Writing in today's Daily Telegraph George Eustice called for parliament to have the courage to walk out of negotiations and leave the EU on time. Below is the text of the article:
Greenland is not the world's fifth largest economy, nor a member of the G7, nor home to the financial capital of the world. However, they did vote to leave the EU in 1982, they did respect the result of that referendum and they did conclude a withdrawal agreement within two years and then they left.
In 1990 Lithuania declared its independence from the Soviet Union. There was no deal and no agreement it was even allowed to leave. Its leaders didn't know whether Russian tanks would arrive or not. It took real courage. There was an attempted blockade that folded after a couple of months, there were some skirmishes and tensions but the other Baltic states followed suit and they never looked back.
Why are we finding it so hard to summon the confidence to leave the EU with everything we have going for us? In the country at large, especially outside of London, we see courage in spades. A few weeks ago a Question Time audience cheered the prospect of "no deal". Like every MP I have people saying "we didn't vote for a deal, we voted to leave" or "walk away first, talk later." Of course, those of us in politics or in government need to deal with the complexity of situations and having spent over two years trying to untangle decades of EU law and re-wire it, I know full well that this complexity is real. I also know that people won't thank us if we get things wrong.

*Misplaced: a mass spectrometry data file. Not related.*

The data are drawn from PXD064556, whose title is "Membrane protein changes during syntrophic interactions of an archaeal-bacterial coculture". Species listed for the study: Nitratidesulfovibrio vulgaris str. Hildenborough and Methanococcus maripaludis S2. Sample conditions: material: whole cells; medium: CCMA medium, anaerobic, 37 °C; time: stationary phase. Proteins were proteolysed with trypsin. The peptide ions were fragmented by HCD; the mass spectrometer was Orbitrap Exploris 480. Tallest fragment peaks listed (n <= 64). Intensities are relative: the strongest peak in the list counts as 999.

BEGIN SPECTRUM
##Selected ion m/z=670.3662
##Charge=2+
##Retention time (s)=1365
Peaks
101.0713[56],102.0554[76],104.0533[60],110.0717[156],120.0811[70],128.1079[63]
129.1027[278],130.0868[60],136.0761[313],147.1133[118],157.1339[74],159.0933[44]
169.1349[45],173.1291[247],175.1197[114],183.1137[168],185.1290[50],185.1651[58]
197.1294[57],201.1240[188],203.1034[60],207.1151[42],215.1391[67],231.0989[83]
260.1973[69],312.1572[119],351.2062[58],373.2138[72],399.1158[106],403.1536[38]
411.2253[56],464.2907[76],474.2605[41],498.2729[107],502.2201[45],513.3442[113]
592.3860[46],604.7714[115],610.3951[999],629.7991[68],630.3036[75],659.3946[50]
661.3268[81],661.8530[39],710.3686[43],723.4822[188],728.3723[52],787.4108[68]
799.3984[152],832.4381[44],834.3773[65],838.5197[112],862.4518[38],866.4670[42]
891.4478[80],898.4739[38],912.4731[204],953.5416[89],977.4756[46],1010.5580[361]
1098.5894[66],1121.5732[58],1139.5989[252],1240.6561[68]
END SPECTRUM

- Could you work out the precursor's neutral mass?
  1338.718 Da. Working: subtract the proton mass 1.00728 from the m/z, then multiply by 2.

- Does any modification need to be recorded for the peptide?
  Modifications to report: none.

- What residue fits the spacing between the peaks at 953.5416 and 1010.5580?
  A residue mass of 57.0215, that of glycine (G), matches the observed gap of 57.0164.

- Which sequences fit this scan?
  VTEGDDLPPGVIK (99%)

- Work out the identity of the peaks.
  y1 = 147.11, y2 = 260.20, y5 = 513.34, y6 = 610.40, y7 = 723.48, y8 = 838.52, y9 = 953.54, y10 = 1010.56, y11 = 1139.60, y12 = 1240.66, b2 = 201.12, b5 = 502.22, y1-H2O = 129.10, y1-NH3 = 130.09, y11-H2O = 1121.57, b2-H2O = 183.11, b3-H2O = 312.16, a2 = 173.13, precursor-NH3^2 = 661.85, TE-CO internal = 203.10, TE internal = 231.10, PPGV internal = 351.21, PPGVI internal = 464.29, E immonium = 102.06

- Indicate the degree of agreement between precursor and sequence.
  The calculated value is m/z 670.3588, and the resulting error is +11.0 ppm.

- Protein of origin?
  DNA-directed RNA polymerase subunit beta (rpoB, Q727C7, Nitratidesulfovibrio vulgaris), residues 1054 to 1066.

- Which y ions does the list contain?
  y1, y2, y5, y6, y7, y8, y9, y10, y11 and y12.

However, the intuitive courage that we all see outside the Westminster bubble is right on one level and we in Parliament, need to borrow some of it now as we confront some uncomfortable decisions.
The reason the EU have not acted in good faith during these negotiations is that they do not think we are serious about leaving or at least they think we are too scared to leave without a deal. They can smell fear. They see in the body language of our negotiators a sense that we will only ever do what the EU grants us permission to do. They see us continuing to respect their trite and ostensible legal impediments and procedures even though we are leaving. See how readily we accepted that it would be unlawful to negotiate a future partnership until after we have left or how it would be unlawful for us to commence formal trade negotiations with third countries until we have left. They do not see steely resolve or us wielding our power. Instead, we look biddable and the craven actions of those in Parliament who want to thwart Brexit are mainly to blame.
Decades of slavishly following EU law and fretting about infraction risks has had an understandable impact on the Whitehall machine. The culture of perpetual legal jeopardy that exists has undermined our self-confidence. We can change this very quickly if we put our mind to it and in many quarters it is already changing. In Defra where I was a Minister, it was extraordinary to see how rapidly officials developed a highly intricate understanding of every conceivable element of trade policy from a standing start and just how much talent we have when we put our minds to it. On fisheries, our officials already see how Norway and other independent countries act and they are raring to go. On agriculture, a coherent programme for a decade of reform devised and encompassed in a Bill without any need to plead with the EU for permission to think.
We can also learn more than we will admit from countries like Norway. Unlike us, they never did cave in and accept the need to join the EU. They valued their independence and kept it above all else. They are tough negotiators. In fisheries negotiations, they will literally get up and walk out of the room. They have learnt how to master the EU in such negotiations because they know the value of the cards they hold. As the world's fifth largest economy with world leading expertise in science, finance and industry, we have an incredibly strong hand of cards if only we could recognise it and learn how to play it.